Behind the Story: Dustin Volz on Sitting with Journalism’s Diversity Problem

By Dustin Volz

Toward the end of our second day exploring Auschwitz, I found myself alone amid a row of barracks, unsure where the rest of the group had wandered. Closing time at the memorial was near.

The dirt path was empty of other visitors, and the setting sun cast a deep shadow on the living memorials from Turkey and Switzerland and Israel that stood around me. In this physical emptiness, I began considering my identity, which, as a blond, blue-eyed American with a preponderance of German heritage in my blood, was genetically more linked to the perpetrators of the Holocaust than to its six million victims.

It was hard not to feel like an interloper. It was hard to think I could possibly have anything of value to say about Auschwitz.

Feeling as though I lacked sufficient understanding to write about Auschwitz because of my distance from it prompted me to consider the unseen effects of the dearth of diversity in media. How often does the media, largely filled with white, male journalists, fail to adequately empathize with its subjects? And what, if anything, can I do to in my own reporting to achieve appropriate perspective?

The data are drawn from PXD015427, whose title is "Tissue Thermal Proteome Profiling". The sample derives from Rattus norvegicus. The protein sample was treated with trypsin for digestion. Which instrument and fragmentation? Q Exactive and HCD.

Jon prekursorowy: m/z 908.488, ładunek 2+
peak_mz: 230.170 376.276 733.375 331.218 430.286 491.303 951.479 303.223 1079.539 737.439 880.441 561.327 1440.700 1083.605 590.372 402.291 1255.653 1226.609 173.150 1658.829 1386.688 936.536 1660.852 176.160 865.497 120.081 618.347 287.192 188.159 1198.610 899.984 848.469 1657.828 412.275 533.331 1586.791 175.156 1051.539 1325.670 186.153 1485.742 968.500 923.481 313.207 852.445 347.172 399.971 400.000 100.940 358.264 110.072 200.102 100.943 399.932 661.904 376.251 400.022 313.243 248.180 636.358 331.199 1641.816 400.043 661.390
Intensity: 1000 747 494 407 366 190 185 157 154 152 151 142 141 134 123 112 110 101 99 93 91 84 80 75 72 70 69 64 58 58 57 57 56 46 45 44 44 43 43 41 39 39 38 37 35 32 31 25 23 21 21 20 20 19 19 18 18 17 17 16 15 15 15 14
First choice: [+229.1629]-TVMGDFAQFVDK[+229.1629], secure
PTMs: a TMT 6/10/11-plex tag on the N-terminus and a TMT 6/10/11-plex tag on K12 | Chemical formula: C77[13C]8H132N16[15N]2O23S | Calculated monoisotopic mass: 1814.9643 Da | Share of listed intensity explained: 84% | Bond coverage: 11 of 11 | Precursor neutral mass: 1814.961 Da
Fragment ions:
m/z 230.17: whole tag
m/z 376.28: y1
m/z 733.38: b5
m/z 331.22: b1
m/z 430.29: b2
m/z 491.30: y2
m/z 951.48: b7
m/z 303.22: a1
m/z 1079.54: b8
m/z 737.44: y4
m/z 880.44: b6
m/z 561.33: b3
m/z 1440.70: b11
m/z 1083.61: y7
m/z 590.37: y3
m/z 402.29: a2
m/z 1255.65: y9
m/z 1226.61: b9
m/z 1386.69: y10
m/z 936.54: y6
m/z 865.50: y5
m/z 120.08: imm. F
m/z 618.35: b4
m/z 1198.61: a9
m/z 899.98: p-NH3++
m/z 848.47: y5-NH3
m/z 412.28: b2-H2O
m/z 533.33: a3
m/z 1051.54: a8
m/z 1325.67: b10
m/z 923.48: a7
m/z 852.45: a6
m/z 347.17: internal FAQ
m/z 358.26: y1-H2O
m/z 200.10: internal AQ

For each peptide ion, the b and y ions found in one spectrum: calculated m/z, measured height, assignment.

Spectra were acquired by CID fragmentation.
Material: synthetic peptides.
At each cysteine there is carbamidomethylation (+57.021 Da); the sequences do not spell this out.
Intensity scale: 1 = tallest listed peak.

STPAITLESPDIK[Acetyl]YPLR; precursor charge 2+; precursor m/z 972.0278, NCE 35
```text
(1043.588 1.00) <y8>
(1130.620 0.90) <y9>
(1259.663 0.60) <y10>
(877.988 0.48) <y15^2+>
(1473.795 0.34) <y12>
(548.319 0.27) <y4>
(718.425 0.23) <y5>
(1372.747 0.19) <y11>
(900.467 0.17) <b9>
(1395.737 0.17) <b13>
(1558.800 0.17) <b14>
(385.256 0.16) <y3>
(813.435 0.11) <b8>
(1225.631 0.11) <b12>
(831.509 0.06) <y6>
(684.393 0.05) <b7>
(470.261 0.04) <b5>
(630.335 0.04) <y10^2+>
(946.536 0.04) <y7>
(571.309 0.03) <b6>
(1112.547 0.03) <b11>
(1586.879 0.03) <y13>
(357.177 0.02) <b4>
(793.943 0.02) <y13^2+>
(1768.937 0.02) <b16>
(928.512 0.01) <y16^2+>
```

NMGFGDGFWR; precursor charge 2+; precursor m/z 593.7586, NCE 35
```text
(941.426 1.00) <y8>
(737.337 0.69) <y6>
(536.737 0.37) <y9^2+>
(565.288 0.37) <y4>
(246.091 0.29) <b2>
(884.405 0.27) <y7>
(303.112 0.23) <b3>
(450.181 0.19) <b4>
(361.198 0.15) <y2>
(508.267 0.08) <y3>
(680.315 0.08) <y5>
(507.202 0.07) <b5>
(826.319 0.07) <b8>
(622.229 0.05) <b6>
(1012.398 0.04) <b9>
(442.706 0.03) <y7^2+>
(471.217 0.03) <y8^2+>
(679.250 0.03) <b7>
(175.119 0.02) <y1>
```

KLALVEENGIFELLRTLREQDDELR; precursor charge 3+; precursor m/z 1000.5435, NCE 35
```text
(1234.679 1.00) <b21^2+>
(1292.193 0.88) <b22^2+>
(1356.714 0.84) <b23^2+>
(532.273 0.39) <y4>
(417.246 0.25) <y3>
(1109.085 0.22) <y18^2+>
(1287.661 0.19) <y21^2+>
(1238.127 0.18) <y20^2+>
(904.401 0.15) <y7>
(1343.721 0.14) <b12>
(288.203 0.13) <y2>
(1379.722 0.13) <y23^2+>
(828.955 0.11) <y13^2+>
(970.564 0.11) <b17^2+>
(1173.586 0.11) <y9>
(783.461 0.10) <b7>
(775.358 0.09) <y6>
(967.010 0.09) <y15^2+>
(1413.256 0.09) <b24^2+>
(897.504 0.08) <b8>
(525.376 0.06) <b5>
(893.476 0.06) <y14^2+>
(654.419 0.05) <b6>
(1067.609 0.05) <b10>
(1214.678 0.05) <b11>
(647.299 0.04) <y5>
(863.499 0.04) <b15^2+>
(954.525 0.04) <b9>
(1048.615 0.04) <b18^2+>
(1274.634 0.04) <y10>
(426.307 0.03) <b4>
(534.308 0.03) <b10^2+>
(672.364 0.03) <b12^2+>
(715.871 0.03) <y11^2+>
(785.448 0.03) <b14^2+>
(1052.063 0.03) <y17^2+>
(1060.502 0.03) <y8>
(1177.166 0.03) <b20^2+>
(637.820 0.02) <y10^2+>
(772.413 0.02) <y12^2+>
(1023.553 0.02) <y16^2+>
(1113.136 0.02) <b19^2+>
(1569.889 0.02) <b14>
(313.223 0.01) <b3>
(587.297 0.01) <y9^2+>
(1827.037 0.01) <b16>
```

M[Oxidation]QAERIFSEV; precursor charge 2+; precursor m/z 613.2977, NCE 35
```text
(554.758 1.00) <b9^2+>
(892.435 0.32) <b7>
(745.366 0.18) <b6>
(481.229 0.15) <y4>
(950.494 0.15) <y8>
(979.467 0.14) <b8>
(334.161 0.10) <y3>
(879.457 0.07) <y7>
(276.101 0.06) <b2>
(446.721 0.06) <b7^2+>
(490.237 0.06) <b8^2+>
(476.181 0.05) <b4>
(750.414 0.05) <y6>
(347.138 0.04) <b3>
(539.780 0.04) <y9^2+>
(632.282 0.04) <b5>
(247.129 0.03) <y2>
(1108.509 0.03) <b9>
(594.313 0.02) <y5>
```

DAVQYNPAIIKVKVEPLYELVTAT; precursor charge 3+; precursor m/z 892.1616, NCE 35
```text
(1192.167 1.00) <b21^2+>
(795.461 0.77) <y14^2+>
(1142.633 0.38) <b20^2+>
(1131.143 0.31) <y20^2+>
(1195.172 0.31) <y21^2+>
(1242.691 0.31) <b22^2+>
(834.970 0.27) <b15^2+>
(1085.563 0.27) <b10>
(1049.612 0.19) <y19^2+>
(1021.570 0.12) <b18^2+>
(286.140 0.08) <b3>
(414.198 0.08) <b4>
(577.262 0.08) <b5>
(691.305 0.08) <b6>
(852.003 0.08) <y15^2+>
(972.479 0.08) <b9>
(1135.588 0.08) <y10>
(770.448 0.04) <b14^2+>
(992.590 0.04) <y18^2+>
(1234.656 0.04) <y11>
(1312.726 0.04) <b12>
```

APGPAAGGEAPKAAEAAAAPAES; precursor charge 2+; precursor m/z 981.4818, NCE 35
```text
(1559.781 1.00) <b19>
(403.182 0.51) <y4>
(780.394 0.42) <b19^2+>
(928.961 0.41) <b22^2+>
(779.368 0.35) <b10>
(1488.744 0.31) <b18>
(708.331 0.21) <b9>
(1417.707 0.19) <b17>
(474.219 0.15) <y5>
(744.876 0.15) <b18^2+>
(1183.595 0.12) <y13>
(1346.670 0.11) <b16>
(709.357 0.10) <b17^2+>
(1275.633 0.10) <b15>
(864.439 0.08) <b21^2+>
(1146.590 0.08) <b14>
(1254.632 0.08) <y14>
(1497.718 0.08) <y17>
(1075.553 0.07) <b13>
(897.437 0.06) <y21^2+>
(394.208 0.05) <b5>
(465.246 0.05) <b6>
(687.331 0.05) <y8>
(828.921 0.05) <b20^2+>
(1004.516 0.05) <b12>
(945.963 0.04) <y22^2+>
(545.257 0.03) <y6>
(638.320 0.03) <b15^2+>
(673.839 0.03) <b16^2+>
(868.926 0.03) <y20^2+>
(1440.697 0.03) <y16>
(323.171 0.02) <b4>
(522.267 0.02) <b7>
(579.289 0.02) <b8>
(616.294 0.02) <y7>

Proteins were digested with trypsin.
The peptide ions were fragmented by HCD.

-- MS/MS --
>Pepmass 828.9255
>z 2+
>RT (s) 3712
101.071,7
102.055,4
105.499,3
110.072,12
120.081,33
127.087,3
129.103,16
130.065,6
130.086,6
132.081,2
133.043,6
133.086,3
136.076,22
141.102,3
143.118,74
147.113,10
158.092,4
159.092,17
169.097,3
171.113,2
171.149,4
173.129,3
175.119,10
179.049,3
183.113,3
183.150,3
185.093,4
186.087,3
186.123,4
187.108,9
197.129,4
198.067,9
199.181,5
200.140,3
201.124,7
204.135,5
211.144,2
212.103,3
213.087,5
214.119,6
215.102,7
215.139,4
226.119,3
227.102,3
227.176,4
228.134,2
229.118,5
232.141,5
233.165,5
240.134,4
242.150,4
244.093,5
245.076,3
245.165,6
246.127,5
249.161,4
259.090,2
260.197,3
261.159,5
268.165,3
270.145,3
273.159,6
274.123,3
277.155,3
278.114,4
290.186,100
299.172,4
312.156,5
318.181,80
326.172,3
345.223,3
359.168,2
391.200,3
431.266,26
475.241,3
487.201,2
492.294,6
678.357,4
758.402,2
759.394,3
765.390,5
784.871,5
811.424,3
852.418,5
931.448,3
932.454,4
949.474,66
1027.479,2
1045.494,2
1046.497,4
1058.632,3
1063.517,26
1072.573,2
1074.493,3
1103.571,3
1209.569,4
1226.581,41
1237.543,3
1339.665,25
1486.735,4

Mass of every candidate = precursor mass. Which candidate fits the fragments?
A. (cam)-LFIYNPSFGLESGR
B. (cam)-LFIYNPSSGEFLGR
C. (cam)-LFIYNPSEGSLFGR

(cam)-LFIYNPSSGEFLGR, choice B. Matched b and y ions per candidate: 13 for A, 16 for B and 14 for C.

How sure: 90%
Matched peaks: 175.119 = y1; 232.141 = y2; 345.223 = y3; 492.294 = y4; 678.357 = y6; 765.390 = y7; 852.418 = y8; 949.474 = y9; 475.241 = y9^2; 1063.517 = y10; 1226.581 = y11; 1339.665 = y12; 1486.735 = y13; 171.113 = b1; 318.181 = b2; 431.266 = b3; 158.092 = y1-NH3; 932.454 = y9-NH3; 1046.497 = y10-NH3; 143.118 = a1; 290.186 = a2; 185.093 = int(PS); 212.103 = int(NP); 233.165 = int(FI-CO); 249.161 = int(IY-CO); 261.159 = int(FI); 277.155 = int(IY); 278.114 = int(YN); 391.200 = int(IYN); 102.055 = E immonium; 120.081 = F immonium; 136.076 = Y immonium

These questions are not easily answered, but they are deserving of deep, introspective consideration from every journalist.

My day job as a reporter in Washington, D.C., seldom gives me the opportunity to take a breath and think about the Big Questions of journalism. FASPE allowed me to step away from the race and consider the day-to-day realities of my newsroom and the journalism industry writ large.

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